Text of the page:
Oradea – multicultural and multiconfessional city

Ever since the Middle Ages Oradea was a cosmopolitan city inhabited by Hungarians, Romanians, Italians, Germans, Jews, Gypsies, Slovaks etc. which brought with them some of the cultural baggage of their places of origin. The beginnings of Oradea’s history are tied to the Hungarian kingdom, which in the eleventh century began expanding eastwards into Transylvania. According to a later source, the Vienna Illuminated Chronicle (written in the second half of XIV century), King Ladislaus I the Holy (1077-1095) “found in the parish of the Fortress of Bihor, between the rivers Criş, a place where, beckoned by angels, he decided to build a monastery dedicated to The Virgin Mary which he called Varad.” Several settlements would form around it, which will ultimately merge in the mid-19th century, forming Oradea. Throughout the period in which it was under Hungarian rule, up until Transylvania turned into an autonomous principality under Ottoman suzerainty in 1541, the city received special attention from Hungarian royalty, being visited by many royal figures, some even showing their desire to be entombed here.

The Hungarian community is responsible for the enrichment of some monastic institutions, most of which are subsidiaries of larger monasteries (such as the one patronized by St. Stefan, or those belonging to orders the Dominican, Franciscan, Augustinian, Hospitaller orders), or secular buildings, which unfortunately failed to resist the passage of time and the repeated sieges which the city underwent. The community was also the initiator of complex cultural activities which took on various guises (from attracting great personalities of that time to the city, to different activities regarding books, the best example being the reediting of the Hungarian Bible, translated in 1590 by Gáspár Károlyi; the printing itself began in 1657, but due to the Ottoman siege, it was discontinued and then restarted in Cluj, between 1660 and 1661, after moving the printing press there, an event described by historian Georg Kraus, who was shortly here on deputation after the occupation of Oradea).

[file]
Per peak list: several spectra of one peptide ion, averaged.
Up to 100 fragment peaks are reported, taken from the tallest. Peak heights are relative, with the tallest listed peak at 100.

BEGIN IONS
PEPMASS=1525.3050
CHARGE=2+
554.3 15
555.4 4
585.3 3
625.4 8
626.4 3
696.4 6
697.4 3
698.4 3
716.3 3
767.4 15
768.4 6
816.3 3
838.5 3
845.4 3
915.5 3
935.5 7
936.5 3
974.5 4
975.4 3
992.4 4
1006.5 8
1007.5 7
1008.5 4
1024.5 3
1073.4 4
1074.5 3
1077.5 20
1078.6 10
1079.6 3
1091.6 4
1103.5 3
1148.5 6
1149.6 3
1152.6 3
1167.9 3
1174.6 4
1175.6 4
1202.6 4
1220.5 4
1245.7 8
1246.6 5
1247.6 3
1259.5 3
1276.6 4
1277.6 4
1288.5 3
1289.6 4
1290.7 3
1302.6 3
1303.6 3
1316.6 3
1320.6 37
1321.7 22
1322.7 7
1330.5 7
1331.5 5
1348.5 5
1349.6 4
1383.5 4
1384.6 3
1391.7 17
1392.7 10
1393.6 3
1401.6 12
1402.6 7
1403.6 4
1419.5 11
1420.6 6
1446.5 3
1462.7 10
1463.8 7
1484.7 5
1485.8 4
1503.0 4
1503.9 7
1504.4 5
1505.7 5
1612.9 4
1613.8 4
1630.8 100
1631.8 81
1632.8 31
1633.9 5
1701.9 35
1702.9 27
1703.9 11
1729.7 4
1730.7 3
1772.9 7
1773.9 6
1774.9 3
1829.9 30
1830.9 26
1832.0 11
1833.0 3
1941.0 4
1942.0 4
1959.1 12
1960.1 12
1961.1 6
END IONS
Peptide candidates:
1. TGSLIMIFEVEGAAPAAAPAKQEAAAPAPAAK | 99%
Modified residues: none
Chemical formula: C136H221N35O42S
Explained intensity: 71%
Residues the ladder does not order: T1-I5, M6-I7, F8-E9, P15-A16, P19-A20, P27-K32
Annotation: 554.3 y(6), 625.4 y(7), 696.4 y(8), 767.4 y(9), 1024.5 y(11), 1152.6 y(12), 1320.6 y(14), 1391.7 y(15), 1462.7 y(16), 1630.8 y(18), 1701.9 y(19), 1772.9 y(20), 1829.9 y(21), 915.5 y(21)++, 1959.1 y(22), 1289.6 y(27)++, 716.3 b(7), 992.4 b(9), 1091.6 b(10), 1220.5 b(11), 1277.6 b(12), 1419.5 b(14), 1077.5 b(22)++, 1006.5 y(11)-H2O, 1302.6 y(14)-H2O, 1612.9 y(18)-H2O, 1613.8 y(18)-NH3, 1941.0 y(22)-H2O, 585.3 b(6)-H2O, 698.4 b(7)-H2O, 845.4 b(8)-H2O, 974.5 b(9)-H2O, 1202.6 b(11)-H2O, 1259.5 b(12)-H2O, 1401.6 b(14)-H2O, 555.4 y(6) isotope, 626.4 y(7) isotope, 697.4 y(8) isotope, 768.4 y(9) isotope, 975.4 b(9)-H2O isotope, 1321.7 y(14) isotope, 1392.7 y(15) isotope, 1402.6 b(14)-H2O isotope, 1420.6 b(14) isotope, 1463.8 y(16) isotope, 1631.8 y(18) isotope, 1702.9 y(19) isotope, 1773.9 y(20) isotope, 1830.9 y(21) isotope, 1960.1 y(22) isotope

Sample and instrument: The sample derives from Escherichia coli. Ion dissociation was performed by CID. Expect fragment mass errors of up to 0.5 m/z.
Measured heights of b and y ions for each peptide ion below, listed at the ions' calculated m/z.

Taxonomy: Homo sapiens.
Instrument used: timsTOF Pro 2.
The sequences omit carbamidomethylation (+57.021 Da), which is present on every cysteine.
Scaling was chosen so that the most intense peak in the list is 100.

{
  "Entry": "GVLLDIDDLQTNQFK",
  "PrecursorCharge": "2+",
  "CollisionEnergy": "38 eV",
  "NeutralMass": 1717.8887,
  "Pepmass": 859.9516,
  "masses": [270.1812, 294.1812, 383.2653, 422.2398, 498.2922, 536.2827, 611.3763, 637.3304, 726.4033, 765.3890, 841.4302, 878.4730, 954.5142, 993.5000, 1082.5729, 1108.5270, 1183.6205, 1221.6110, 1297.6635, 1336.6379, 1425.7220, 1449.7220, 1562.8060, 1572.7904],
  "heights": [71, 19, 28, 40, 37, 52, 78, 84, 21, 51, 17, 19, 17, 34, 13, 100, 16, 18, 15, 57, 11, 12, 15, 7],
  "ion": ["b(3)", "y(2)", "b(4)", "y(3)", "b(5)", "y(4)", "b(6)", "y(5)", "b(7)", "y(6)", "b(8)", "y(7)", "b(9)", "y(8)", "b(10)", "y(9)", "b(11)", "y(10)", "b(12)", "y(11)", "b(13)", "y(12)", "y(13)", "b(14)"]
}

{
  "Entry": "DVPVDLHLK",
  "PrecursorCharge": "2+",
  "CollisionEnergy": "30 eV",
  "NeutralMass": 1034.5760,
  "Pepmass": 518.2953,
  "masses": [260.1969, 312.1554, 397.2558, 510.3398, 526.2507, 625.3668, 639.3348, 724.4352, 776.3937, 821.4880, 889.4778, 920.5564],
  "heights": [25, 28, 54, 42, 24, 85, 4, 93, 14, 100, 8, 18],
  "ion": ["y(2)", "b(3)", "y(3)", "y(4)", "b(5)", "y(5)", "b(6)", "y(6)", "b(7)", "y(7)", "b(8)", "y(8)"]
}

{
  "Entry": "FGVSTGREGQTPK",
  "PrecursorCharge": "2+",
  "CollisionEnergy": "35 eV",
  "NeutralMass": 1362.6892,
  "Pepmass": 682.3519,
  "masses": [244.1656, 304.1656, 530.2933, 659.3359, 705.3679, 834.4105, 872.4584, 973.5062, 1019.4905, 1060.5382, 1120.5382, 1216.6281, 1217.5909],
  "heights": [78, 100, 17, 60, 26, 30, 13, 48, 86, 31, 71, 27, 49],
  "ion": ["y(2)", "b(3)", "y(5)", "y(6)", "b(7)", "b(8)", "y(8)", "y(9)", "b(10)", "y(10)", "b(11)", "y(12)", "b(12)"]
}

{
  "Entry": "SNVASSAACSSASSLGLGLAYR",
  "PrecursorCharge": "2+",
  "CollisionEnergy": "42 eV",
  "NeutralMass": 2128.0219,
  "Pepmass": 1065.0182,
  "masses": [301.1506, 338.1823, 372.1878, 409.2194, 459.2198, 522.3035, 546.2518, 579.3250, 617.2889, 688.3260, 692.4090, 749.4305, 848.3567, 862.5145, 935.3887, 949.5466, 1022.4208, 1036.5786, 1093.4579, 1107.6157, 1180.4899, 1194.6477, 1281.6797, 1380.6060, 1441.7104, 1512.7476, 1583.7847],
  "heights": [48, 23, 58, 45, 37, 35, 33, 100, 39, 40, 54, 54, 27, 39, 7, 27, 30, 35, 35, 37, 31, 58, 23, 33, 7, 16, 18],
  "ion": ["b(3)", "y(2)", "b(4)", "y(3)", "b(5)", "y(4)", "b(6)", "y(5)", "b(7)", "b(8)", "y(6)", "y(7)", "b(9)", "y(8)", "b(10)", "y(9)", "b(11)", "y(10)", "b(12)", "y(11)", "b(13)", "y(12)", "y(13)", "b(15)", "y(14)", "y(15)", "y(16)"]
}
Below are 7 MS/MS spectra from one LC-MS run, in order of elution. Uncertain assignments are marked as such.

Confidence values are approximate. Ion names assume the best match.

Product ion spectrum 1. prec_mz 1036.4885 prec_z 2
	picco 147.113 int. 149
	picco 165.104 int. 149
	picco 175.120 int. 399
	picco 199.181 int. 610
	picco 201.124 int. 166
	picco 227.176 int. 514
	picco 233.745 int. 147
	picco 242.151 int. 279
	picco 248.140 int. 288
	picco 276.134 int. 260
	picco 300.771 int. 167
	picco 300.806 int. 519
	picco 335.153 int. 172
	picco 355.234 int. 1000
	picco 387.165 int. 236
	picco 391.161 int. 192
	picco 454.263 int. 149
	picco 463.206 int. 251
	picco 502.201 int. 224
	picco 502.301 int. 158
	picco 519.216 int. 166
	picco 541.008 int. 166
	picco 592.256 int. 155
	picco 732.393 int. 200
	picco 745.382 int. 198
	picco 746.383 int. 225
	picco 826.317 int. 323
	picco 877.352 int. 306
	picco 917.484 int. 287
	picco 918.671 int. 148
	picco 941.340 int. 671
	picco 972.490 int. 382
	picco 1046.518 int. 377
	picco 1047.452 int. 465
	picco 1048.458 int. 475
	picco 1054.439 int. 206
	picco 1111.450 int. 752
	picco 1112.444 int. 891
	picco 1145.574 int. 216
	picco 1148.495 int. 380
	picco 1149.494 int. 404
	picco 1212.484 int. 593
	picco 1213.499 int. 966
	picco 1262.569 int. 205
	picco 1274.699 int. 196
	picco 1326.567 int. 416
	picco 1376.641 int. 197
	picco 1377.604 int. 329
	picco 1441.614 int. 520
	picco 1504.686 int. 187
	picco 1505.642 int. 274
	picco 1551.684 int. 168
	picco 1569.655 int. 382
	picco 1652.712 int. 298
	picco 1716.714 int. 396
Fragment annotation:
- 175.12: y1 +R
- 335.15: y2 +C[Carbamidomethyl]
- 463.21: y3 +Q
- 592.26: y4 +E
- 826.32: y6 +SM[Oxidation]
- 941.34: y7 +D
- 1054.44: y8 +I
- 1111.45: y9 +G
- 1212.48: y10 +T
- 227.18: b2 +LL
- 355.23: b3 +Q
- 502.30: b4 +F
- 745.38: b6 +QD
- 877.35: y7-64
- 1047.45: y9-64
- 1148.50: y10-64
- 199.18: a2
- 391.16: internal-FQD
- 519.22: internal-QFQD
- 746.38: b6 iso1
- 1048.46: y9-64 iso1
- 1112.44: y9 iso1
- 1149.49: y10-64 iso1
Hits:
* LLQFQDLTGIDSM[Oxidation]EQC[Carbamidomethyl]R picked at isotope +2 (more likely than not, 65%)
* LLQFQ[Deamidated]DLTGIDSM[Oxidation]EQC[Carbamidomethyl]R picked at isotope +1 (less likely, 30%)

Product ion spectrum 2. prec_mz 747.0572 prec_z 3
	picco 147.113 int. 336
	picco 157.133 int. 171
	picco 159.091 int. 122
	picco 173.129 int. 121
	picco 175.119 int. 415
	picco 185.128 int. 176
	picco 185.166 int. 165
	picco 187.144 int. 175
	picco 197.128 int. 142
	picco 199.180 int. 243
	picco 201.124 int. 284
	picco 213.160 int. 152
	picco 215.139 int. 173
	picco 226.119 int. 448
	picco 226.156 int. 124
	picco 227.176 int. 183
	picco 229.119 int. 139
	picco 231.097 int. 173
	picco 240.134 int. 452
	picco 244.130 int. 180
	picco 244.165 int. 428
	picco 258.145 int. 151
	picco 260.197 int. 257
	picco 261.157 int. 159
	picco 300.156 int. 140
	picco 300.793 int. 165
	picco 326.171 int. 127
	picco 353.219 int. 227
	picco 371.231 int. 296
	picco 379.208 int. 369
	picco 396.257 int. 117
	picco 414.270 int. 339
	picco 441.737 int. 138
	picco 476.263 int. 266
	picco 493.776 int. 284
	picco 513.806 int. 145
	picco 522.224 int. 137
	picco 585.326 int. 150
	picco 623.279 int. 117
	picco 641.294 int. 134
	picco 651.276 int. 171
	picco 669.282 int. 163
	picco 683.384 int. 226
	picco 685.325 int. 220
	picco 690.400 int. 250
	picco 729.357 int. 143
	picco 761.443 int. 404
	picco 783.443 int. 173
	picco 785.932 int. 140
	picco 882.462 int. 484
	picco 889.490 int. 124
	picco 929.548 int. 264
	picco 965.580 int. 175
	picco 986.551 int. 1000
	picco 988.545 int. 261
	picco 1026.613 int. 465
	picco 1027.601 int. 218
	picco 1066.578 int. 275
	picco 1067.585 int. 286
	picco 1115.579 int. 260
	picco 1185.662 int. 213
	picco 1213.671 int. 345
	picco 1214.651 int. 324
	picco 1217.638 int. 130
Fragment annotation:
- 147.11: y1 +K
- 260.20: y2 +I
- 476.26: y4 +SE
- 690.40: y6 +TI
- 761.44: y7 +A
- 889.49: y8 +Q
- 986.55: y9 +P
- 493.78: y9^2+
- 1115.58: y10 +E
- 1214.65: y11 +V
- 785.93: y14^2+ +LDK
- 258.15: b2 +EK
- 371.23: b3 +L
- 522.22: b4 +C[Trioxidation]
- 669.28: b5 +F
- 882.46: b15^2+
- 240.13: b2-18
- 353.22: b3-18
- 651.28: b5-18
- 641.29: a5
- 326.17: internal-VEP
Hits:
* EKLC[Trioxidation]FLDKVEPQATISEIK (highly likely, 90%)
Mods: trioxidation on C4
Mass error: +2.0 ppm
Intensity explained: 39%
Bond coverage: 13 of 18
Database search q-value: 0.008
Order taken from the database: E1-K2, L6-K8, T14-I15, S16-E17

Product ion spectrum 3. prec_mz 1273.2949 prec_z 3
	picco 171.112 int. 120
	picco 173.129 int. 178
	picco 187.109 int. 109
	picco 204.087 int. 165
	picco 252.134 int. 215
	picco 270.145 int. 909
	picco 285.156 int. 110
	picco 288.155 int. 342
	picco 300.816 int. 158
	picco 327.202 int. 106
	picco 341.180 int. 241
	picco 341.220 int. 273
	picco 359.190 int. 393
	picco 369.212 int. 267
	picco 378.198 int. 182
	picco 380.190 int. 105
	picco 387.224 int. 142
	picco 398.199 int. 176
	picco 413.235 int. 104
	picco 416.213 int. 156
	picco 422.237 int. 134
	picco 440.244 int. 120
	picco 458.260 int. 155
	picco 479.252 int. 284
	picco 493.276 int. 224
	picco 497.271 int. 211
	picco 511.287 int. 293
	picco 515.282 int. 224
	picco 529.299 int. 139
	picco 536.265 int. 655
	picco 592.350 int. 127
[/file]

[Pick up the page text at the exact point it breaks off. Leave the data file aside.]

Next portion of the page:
The Italian community was well represented in Oradea during the middle ages, as speaking this language on its streets was an element of everyday life in the 15th Century. The cultural development of Oradea and the emergence of Humanism and the Renaissance were made possible to a large extent by some bishops and hierarchs of the Catholic Church in the city coming from the Italian peninsula. Ladislaus Déméndi, a native of Naples, was among the first of many such church leaders; of his immediate successors, Andrea Scolari will remark himself as being “considered a perfect incarnation of the spirit of the Renaissance, a prelate worthy of the period that remained in the history of the papacy as the pontificate of gold”. For the entire period that he held the function of bishop at Oradea tried to gather at his court a large number of Italian artists who built chapels, raised altars then adorned with the most luxurious decorations. Books were not neglected either, Scolari having the first initiative of establishing a library in Oradea, especially after a good many books were burned in a fire that started in the sacristy. Slowly, humanism exceeded the limits of the episcopal court, emerging into the urban environment, influencing the peoples’ way of life here.